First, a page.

The union, which represents 1.7 million members in more than 3,000 local affiliates nationwide, created the program with the AFL-CIO Employees Federal Credit Union and announced it on the 20th day of the federal government shutdown. The union said about 5,000 members are affected by the shutdown.
Some 800,000 federal workers have been caught up in the shutdown, which began Dec. 22 because of a stalemate between President Trump and Congress over his demand for more than $5 billion to build a wall on the U.S.-Mexico border. The affected workers are not being paid even though many are being forced to work because their jobs are deemed essential.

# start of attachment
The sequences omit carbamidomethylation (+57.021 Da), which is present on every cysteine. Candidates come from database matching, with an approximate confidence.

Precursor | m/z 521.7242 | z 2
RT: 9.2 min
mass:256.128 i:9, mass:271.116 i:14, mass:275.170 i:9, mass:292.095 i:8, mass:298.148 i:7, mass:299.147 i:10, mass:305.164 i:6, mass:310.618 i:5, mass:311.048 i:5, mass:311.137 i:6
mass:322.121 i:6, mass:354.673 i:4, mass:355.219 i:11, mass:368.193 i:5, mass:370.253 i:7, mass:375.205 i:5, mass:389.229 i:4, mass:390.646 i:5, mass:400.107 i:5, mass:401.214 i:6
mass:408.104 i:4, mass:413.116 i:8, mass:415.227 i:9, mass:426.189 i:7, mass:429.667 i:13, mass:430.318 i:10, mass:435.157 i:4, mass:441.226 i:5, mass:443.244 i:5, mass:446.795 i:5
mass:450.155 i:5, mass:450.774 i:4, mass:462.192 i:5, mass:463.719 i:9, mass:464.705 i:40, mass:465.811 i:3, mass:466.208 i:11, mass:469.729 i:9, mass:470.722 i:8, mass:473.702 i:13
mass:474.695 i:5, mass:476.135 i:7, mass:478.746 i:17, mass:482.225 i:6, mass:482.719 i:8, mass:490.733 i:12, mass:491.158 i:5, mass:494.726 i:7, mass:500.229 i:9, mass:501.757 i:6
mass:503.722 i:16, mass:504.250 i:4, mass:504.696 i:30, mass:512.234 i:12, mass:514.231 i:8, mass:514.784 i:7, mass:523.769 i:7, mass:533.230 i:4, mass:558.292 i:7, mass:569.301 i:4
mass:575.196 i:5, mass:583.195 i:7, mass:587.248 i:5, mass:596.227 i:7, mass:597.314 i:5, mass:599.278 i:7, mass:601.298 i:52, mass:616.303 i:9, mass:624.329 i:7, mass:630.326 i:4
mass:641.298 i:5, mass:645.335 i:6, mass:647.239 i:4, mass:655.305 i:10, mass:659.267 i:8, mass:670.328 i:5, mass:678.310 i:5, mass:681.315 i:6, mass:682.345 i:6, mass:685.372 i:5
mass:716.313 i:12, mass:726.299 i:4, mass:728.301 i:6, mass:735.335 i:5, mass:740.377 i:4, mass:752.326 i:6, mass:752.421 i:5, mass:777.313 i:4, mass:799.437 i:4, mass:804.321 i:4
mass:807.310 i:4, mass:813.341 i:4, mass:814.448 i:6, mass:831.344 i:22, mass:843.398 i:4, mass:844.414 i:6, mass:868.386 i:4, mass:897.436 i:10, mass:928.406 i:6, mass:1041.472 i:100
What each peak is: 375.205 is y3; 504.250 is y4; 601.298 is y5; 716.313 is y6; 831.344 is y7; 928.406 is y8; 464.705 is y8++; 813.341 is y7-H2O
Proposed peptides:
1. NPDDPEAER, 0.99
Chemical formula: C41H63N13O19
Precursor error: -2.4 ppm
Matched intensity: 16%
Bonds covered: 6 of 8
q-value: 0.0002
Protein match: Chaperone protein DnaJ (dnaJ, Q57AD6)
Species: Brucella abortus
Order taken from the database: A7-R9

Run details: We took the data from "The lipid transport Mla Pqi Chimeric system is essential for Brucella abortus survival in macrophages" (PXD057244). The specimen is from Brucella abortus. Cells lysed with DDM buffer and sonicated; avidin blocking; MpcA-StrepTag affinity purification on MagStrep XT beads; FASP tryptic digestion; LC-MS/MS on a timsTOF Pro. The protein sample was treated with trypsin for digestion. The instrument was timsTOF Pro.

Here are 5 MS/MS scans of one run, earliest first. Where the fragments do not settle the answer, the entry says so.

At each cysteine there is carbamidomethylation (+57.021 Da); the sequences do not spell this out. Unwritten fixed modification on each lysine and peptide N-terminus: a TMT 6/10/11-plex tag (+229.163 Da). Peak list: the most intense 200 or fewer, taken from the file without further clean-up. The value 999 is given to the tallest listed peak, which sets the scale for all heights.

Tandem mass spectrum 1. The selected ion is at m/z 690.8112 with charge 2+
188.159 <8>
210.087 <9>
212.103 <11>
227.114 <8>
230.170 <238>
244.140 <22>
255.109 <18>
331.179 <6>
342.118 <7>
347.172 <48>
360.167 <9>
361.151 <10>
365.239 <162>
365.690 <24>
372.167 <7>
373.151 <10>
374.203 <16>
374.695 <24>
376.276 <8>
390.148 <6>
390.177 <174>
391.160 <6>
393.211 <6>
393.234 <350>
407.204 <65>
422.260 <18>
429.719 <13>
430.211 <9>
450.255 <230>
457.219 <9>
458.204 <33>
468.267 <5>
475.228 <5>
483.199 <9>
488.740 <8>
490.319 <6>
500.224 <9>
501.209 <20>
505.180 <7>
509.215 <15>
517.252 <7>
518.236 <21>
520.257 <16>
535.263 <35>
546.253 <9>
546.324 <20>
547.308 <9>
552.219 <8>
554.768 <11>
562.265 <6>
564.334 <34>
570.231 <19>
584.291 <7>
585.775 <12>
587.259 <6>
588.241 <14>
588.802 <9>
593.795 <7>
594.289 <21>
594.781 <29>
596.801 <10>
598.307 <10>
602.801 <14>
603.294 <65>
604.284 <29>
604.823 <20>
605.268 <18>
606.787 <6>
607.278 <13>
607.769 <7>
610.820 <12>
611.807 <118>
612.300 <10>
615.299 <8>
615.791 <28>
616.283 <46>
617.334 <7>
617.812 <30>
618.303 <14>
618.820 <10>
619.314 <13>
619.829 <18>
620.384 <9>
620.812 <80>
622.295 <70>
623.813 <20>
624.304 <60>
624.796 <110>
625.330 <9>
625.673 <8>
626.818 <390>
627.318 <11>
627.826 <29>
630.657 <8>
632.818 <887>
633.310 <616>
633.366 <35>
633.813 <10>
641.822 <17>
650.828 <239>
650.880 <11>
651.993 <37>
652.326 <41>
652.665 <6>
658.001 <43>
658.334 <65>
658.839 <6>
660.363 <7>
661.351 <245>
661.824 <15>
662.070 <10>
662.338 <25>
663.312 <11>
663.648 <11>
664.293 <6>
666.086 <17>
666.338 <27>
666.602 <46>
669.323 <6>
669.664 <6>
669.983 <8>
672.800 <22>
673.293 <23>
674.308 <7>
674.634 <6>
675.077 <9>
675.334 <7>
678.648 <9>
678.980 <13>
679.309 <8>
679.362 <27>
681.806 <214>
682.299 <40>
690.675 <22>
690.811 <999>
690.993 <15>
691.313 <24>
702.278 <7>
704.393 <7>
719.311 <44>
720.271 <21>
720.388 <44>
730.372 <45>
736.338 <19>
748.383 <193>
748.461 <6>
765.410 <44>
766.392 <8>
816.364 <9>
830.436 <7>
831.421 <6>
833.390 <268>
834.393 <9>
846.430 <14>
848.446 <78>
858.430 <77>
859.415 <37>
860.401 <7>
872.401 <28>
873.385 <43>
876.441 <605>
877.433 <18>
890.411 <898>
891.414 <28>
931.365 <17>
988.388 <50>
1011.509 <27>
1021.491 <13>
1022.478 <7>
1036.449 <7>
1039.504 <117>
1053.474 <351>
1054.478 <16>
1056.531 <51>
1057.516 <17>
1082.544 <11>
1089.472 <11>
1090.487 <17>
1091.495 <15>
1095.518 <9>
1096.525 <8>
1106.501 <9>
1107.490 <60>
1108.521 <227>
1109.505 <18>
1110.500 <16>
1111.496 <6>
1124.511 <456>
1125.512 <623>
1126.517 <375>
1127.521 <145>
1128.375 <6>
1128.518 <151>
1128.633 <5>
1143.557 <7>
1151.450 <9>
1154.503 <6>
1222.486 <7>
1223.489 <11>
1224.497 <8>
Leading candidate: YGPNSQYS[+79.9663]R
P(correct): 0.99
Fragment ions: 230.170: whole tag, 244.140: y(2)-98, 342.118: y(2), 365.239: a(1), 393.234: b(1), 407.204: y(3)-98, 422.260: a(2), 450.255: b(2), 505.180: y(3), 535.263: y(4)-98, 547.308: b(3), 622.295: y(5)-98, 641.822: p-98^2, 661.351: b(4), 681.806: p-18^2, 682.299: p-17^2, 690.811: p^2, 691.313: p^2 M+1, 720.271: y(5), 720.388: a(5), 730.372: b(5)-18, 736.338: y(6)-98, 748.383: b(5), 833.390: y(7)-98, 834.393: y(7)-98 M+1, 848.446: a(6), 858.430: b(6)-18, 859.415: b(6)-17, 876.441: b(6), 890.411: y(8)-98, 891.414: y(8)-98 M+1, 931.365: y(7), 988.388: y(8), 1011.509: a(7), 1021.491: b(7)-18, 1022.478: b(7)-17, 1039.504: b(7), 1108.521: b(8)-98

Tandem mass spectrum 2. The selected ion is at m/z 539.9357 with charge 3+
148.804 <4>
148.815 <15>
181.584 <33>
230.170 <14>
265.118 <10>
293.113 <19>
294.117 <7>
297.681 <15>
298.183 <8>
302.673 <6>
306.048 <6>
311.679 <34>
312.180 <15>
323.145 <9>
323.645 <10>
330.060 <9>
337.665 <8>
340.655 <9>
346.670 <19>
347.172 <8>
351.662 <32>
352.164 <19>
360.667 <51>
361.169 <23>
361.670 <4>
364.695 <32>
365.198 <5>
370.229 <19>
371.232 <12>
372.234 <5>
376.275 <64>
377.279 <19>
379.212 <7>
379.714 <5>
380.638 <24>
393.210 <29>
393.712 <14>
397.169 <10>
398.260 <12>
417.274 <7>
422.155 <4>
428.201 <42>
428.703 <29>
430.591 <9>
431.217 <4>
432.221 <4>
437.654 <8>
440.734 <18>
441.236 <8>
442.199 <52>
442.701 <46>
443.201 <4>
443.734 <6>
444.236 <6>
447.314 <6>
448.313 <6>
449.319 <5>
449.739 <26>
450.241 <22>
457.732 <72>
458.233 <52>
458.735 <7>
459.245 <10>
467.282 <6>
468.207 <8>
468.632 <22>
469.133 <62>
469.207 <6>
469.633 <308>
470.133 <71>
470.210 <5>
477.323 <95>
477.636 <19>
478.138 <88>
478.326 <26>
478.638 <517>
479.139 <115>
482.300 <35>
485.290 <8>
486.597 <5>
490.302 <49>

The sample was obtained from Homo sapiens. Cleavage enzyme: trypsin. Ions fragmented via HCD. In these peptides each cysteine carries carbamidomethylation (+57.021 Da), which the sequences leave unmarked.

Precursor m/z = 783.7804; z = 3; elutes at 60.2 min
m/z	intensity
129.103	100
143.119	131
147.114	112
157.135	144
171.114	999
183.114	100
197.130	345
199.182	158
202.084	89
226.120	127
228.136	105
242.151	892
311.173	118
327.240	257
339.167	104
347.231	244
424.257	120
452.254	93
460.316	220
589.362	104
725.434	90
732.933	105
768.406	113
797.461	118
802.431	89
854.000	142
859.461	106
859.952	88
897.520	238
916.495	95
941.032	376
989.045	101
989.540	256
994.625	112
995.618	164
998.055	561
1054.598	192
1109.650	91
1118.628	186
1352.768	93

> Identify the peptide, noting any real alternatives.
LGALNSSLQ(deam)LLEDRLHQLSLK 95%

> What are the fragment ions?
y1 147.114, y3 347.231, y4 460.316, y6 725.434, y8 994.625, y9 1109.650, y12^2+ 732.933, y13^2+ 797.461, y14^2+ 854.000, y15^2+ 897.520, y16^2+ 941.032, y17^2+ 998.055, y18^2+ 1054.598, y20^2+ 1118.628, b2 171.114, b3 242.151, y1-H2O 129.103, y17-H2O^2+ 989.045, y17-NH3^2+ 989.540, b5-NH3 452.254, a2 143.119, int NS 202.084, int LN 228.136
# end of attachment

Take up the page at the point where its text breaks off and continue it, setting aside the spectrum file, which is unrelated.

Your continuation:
One affected AFT member is Dena Ivey, a furloughed probate specialist in the Anchorage office of the Bureau of Indian Affairs. A single mother of a 9-year-old son, she is selling things on Craigslist to make money and has applied for unemployment.
Another is Tony Rowe, a corrections officer at Fort Totten on Spirit Lake tribal lands in North Dakota. He is working because his job is considered essential, but he is not being paid. He has six children and three grandchildren.